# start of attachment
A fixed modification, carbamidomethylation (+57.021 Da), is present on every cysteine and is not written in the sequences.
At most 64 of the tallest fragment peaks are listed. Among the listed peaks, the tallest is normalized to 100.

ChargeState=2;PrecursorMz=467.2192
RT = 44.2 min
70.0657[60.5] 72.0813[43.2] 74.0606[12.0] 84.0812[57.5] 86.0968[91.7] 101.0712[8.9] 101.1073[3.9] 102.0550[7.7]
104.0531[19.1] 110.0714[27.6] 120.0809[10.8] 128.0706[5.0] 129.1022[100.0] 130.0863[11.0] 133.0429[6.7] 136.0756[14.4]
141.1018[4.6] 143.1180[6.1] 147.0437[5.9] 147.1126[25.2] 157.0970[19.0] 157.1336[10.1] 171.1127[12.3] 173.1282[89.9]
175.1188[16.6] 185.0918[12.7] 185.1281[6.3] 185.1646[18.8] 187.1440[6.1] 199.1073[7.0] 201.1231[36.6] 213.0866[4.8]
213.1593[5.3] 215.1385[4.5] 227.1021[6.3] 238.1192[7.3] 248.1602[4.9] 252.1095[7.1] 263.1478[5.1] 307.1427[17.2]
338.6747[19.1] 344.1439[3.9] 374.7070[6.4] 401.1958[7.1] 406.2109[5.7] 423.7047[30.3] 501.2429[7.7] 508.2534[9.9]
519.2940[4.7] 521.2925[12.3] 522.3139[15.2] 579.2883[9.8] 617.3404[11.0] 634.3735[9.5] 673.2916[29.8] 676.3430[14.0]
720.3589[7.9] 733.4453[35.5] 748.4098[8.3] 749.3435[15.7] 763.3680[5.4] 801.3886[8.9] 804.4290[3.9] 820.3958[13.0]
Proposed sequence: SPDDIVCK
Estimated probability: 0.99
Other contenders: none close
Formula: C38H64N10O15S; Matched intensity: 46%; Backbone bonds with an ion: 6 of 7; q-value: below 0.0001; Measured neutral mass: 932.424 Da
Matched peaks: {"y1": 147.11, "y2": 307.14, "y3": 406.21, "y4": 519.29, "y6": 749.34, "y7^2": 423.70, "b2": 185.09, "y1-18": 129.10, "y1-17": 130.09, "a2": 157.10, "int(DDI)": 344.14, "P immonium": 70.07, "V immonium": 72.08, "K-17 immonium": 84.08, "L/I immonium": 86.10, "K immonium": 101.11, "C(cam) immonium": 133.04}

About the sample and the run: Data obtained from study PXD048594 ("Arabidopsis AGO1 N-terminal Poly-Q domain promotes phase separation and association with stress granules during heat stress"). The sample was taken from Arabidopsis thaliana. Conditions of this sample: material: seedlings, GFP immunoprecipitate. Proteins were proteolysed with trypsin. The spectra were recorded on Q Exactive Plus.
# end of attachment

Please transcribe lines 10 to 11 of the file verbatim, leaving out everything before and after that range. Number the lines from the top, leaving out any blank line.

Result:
338.6747[19.1] 344.1439[3.9] 374.7070[6.4] 401.1958[7.1] 406.2109[5.7] 423.7047[30.3] 501.2429[7.7] 508.2534[9.9]
519.2940[4.7] 521.2925[12.3] 522.3139[15.2] 579.2883[9.8] 617.3404[11.0] 634.3735[9.5] 673.2916[29.8] 676.3430[14.0]